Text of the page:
This study analyzed 3 DALY estimation approaches—namely, the incidence-based approach, the pure prevalence-based approach, and the hybrid approach. Each approach has advantages and disadvantages, and the choice of a method depends on the purpose of the study of the burden of disease and the planned use of the study’s outcomes. The GBD studies, which previously estimated DALYs using the incidence-based approach, switched to using the hybrid approach in 2010, while NBD studies in Korea still mainly apply the incidence-based approach. More detailed data sources should be established before conducting studies using more varied DALY estimation approaches, and a practical measure would be to develop a methodology for estimating DALYs based on disease severity rather than the sub-categorization of sequelae. The findings of this study should help researchers decide which estimation approach to use in studies of the burden of disease to enhance the validity of DALY estimation methods.

Ethics Statement

Ethical review and approval were waived for this study, because this study was not not involving humans or animals.

CONFLICT OF INTEREST

The authors have no conflicts of interest associated with the material presented in this paper.

Notes

FUNDING
This research was supported by a grant of the Korea Health Technology R&D Project through the Korea Health Industry Development Institute (KHIDI), funded by the Ministry of Health & Welfare, Republic of Korea (grant No. HI18C0446).

ACKNOWLEDGMENTS

The funding agency had no role in the study design, analysis and interpretation of the data, or the preparation of the manu script.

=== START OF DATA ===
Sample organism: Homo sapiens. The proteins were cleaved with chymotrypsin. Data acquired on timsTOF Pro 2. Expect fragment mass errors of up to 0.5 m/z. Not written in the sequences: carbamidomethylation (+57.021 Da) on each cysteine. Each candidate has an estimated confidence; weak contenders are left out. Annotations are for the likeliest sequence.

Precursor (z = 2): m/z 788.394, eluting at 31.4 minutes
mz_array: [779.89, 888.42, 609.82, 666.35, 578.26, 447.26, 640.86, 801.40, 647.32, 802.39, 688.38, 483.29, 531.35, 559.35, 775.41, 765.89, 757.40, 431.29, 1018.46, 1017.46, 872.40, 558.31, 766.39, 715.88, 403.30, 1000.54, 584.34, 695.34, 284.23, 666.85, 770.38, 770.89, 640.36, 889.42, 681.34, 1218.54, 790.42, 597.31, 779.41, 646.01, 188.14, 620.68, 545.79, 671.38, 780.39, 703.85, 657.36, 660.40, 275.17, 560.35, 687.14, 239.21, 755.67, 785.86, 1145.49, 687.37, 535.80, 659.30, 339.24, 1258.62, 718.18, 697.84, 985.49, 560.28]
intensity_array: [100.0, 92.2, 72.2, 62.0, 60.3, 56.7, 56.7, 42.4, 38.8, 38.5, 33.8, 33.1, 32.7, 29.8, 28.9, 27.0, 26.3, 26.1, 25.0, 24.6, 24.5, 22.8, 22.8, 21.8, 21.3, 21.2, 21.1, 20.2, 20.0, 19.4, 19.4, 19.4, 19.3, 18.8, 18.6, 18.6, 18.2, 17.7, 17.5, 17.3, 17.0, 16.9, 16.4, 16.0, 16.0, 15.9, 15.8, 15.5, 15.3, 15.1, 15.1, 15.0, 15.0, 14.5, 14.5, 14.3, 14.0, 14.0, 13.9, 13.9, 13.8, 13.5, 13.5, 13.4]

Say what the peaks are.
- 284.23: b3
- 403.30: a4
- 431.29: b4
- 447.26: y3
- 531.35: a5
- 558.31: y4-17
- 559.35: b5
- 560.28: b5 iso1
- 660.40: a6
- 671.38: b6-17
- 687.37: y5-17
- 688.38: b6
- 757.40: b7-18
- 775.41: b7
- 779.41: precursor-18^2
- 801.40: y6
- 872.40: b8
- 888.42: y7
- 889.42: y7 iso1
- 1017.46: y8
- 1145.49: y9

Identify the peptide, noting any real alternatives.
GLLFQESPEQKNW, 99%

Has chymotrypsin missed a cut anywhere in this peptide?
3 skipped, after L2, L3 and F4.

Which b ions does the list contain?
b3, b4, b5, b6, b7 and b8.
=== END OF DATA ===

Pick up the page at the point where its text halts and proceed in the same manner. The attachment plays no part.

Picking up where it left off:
Notes

AUTHOR CONTRIBUTIONS
Conceptualization: Kim YE, Jung YS, Ock M, Yoon SJ. Data curation: Kim YE, Ock M. Funding acquisition: Yoon SJ. Methodology: Kim YE, Jung YS, Ock M, Yoon SJ. Project administration: Jung YS. Visualization: Ock M. Writing – original draft: Kim YE, Ock M. Writing – review & editing: Kim YE, Jung YS, Ock M, Yoon SJ.

Figure. 1.
A hypothetical case to explain the disability-adjusted life-year estimation approaches.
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Figure. 2.
An example of disability-adjusted life-year estimation using the incidence-based approach. YLD, years lost due to disability; YLL, years of life lost.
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Figure. 3.
An example of disability-adjusted life-year estimation using the pure prevalence-based approach. YLD, years lost due to disability; YLL, years of life lost.
jpmph-21-597f3.jpg
Figure. 4.
An example of disability-adjusted life-year estimation using the hybrid approach. YLD, years lost due to disability; YLL, years of life lost.
jpmph-21-597f4.jpg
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Table 1.
Methodological advantages and disadvantages of DALY estimation approaches
Variables Advantages Disadvantages
Incidence-based approach YLD and YLL are measured consistently It is difficult to accurately measure the burden of diseases showing a fall in incidence but a persistently high level of prevalence
A more valid data source is provided for policies or interventions that focus on disease prevention YLD estimation is influenced by the method of applying the discount rate
Data on disease duration are required
The incorporation of comorbidities is relatively difficult
Prevalence-based approach (with a focus on the hybrid approach) YLD estimation is not significantly influenced by the method of applying the discount rate YLD and YLL measurements may cause confusion, as they rely on different methods
YLD estimation does not require data on disease duration For diseases with a short duration, such as infectious diseases, YLD may be underestimated
YLD estimation can more easily consider comorbidities

DALY, disability-adjusted life-years; YLD, years lost due to disability; YLL, years of life lost.